Federal Judge Beth Labson Freeman of San Jose has found that that Merck & Co. lied to both a business partner and to the court itself. Throwing out a patent infringement judgement that the major pharmaceutical company had previously won against Gilead Sciences, Judge Freeman also overturned a $200 million jury award granted to Merck in the case.
The case involved Gilead’s treatment for the hepatitis C virus known as Sovaldi, one of the most profitable drugs on the pharmaceutical market. The patents-in-suit, according to Law360, were U.S. Patent Nos. 7,105,499 and 8,481,712.
Why Gilead may not have to pay rival Merck $200M after all https://t.co/Kc8No44vtY
— Fortune (@FortuneMagazine) June 7, 2016
Judge Freeman ruled that Merck’s dishonest conduct included misusing confidential information and lying under oath at deposition and trial.
Merck had won a jury award in March, after the company’s representatives accused Gilead of patent infringement regarding Sovaldi. More recently though, Gilead accused Merck of misconduct, disagreeing with the earlier jury award.
Freeman said she found that Merck committed “numerous unconscionable acts.” The misconduct involved interactions with the company that invented Sovaldi, Pharmasset. Pharmasset was later acquired by Gilead for $11 billion.
“Merck’s misconduct includes lying to Pharmasset, misusing Pharmasset’s confidential information, breaching confidentiality and firewall agreements, and lying under oath at deposition and trial,” Freeman announced.
Freeman ruled that Merck’s behavior was “systematic and outrageous deception in conjunction with unethical business practices and litigation misconduct.”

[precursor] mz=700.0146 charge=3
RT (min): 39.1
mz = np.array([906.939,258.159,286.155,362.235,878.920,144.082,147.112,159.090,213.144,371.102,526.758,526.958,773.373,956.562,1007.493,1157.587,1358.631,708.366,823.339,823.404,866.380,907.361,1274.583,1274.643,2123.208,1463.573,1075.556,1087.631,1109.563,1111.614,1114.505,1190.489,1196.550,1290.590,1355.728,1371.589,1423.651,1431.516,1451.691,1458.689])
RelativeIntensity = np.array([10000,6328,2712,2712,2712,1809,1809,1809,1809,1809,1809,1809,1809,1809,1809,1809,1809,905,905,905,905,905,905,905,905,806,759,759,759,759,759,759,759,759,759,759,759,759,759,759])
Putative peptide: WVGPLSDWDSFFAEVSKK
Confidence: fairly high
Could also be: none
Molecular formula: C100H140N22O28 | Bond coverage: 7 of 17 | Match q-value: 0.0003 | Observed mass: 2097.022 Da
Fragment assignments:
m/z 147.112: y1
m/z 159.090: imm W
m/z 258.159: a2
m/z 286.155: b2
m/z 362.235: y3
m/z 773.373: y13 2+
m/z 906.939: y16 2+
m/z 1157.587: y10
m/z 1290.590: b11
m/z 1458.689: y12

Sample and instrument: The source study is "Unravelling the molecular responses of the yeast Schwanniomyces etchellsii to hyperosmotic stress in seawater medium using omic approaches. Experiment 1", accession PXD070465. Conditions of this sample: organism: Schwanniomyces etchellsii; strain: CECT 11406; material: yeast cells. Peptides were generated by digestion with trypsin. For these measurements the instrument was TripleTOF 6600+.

Retired Merck patent attorney Phillippe Durette, according to Freeman, repeatedly lied in a deposition. Once his deposition was shown false, Durette blamed his deposition’s inconsistency with the truth on a faulty memory, according to L.A. Times.
“It is overwhelmingly clear…,” Freeman ruled, “that Dr. Durette sought at every turn to create the false impression that Merck’s conduct was aboveboard.”
— Los Angeles Times (@latimes) June 8, 2016
Freeman said that it was her judgement that Merck “sponsored and encouraged” Durette’s misconduct. The L.A. Times declared that Merck’s “reputation for integrity will carry a value of less than zero.”
Merck’s reputation was at least partially tarnished prior to Freeman’s judgement though, some say.
Merck & Co. Inc. was accused in a court filing of refusing to respond to a discovery request asking for the efficacy of the mumps vaccine as a percentage. Two of Merck’s former scientists, turned whistleblowers, stated that Merck deliberately falsified tests in order to make the mumps component of its MMRII vaccine appear more effective. The whistleblowers’ lawsuit had been originally filed in 2010 and asserted that Merck deliberately skewed the efficacy tests of the MMRII by actually adding animal antibodies to the blood samples that were to be tested, according to the whistleblowers. The scientists said that the false efficacy has allowed Merck to prevent competition in the MMR market. It all led to an antitrust class action against Merck by some of the purchasers of the mumps vaccine.
Of course, this year, Merck also finally came to an agreement in a multi-district class action lawsuit that had been pending in New Jersey federal court, without any admission of liability or wrongdoing. Merck reached a settlement with persons who purchased Merck securities and persons who aimed to recover damages under the federal securities laws statements pertaining to Vioxx. The drug Vioxx was blamed for more than 3,400 deaths, and over time, Merck reportedly has paid billions to settle lawsuits and cover legal costs pertaining to Vioxx.
According to Drugwatch, Merck employs almost 70,000 people and operates both a pharmaceutical division and an animal health division. Drugwatch says Merck is also involved in lawsuits pertaining to other products, including Fosamax, Januvia, NuvaRing, and Propecia.